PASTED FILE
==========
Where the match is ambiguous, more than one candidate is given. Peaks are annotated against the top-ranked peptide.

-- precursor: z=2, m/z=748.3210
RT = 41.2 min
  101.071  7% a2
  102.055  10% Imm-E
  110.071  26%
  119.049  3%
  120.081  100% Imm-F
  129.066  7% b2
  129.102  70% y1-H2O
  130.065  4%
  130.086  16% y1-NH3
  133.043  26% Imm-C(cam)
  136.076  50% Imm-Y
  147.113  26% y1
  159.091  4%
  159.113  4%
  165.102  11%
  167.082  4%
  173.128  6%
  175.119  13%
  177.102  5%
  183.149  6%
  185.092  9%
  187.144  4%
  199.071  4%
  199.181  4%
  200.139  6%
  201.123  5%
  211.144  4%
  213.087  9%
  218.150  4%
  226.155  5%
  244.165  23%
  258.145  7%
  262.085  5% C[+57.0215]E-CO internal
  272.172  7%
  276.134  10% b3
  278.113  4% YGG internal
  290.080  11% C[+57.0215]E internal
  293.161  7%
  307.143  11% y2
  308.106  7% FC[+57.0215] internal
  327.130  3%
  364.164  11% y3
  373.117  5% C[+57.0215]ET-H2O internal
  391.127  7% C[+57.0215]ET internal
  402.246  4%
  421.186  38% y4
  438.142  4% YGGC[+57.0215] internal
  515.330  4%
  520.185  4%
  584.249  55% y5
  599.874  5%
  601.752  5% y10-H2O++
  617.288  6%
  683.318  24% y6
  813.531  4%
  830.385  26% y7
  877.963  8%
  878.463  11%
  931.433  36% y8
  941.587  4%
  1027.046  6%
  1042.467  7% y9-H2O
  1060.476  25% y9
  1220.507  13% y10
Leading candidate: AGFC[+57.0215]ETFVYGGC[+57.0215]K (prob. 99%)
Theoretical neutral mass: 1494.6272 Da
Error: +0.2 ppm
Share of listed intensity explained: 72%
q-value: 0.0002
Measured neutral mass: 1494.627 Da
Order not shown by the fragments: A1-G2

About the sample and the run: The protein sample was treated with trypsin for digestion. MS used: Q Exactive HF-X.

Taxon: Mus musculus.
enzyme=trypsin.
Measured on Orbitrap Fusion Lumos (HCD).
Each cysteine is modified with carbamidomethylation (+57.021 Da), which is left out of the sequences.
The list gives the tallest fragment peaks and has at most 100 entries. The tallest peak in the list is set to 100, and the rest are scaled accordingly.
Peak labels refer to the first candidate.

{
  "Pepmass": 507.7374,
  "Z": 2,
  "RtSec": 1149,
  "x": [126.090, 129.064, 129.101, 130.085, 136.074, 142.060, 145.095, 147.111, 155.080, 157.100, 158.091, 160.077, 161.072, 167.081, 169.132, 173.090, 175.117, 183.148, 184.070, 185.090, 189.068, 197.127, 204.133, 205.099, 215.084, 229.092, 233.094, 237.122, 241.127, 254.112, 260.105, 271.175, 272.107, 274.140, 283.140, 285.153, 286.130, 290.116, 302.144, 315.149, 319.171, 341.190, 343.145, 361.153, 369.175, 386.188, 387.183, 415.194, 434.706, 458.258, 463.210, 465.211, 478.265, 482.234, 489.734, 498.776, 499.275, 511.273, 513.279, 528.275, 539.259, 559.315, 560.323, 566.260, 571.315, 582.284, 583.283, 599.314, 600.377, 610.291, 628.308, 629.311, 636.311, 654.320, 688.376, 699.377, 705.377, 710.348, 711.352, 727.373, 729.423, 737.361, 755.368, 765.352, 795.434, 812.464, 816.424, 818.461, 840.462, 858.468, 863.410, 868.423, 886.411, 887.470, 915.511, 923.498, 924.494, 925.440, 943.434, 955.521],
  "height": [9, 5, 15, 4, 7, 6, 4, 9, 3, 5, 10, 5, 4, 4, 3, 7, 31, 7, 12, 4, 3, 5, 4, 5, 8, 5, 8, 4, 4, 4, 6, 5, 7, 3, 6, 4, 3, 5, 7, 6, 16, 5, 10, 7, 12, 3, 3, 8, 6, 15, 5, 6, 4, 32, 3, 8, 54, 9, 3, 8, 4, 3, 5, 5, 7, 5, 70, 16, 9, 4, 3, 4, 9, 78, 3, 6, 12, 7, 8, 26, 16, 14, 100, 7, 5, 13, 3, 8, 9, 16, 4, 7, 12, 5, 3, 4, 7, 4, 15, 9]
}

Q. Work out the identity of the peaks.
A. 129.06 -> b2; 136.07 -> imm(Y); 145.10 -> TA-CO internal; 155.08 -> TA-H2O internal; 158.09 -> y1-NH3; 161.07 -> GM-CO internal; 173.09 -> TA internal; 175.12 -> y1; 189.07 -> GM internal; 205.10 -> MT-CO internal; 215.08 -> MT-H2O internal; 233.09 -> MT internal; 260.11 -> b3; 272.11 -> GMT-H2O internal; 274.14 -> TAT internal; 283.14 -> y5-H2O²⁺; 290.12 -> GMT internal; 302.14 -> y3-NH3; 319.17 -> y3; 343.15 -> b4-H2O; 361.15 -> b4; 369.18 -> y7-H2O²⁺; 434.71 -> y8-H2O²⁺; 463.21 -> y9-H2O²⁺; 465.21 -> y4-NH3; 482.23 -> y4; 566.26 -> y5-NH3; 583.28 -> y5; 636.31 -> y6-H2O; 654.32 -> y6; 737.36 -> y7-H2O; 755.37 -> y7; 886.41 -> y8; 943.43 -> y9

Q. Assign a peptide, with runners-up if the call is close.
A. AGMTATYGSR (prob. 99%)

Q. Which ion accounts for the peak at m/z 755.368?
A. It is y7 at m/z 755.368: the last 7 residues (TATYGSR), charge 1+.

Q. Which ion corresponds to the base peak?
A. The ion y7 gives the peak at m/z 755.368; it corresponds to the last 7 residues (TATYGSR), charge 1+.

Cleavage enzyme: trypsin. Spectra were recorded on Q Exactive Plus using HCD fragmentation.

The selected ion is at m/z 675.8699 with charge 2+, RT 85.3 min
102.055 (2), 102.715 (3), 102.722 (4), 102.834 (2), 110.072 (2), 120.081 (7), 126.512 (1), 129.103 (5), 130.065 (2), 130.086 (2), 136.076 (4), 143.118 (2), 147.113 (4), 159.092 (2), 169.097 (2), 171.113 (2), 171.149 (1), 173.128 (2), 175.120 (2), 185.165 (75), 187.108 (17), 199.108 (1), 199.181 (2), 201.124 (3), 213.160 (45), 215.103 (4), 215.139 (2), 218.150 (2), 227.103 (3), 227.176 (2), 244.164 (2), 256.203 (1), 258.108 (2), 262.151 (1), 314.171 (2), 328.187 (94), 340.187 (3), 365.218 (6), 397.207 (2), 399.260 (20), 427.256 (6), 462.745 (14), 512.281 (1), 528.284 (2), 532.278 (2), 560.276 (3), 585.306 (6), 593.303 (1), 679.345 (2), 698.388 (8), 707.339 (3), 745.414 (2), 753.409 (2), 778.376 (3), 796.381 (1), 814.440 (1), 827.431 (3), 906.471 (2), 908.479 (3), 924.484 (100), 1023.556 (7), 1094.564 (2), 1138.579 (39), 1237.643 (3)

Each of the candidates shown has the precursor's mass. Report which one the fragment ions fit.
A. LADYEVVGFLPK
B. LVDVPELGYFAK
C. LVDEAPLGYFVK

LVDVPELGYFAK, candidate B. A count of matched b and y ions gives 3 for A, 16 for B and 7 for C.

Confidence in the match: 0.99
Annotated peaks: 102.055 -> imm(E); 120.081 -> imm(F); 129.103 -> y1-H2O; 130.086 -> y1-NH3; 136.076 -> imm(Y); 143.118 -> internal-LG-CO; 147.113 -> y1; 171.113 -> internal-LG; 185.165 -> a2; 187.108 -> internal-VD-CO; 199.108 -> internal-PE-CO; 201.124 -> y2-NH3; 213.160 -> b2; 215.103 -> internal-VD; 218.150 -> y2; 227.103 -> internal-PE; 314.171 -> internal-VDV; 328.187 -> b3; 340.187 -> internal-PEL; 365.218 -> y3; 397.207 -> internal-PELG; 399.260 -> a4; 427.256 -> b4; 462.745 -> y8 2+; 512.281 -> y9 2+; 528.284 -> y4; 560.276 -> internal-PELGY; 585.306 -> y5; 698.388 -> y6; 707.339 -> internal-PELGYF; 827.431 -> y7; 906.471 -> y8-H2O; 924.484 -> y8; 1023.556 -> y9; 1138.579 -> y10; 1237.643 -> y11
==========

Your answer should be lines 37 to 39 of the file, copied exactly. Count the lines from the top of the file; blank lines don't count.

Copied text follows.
  272.172  7%
  276.134  10% b3
  278.113  4% YGG internal